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Christine Borgman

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Social media and digital technology now allow researchers to collect vast amounts of a variety data quickly. This so-called "big data," and the practices that surround its collection, is all the rage in both the media and in research circles. What makes data "big," is described by the v's: volume, velocity, variety, and veracity. Volume refers to the massive scale of the data that can be collected, velocity, the speed of streaming analysis. Variety refers to the different forms of data available, while veracity considers the bias and noise in the data. Although many would like to focus on these details, two other v's,validity and volatility, hold significance for big data. Validity considers the level of uncertainty in the data, asking whether it is accurate for the intended use. Volatility refers to how long the data can be stored, and remain valid.

In her new book, Big Data, Little Data, No Data: Scholarship in the Networked World (MIT Press, 2015), Professor Christine L. Borgman, Presidential Chair in Information Studies at the University of California, Los Angeles, examines the infatuation with big data and the implications for scholarship. Borgman asserts that although the collection of massive amounts of data is alluring, it is best to have the correct data for the kind of research being conducted. Further, scholars must now consider the economic, technical, and policy issues related to data collection, storage and sharing. In examining these issues, Borgman details data collection, use, storage and sharing practices across disciplines, and analyzes what data means for different scholarly traditions.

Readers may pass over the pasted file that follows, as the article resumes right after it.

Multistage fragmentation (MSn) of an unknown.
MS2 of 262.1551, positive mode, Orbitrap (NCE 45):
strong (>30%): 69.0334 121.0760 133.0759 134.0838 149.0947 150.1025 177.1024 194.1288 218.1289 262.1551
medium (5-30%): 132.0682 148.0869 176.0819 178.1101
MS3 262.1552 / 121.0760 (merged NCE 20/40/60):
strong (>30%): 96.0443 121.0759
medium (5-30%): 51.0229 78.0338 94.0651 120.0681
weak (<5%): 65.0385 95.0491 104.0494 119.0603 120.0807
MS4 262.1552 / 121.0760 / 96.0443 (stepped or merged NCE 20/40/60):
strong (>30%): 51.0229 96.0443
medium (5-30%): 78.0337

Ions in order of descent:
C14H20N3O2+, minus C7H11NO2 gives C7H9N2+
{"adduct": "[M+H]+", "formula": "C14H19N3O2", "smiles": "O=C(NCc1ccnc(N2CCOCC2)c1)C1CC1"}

Robert W. GehlReverse Engineering Social Media: Software, Culture, and Political Economy in New Media Capitalism

April 13, 2015

Reverse Engineering Social Media: Software, Culture, and Political Economy in New Media Capitalism (Temple University Press, 2014) by Robert Gehl (University of Utah, Department of Communication) explores the architecture and political economy of social media. Gehl analyzes the ideas of social media and software engineers, using these ideas to find contradictions and fissures beneath the surfaces […]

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Casey O’DonnellDeveloper’s Dilemma: The Secret World of Videogame Creators

April 6, 2015

In his new book, Developer’s Dilemma: The Secret World of Videogame Creators (MIT Press, 2014), Casey O’Donnell, an assistant professor in the department of Media and Information in the College of Communication Arts at Michigan State University, takes the reader inside the game development process. An ethnographic study of the people and the process of videogame […]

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Orit HalpernBeautiful Data: A History of Vision and Reason since 1945

March 9, 2015

The second half of the twentieth century saw a radical transformation in approaches to recording and displaying information. Orit Halpern’s new book traces the emergence of the “communicative objectivity” that resulted from this shift and produced new forms of observation, rationality, and economy. Beautiful Data: A History of Vision and Reason since 1945 (Duke University […]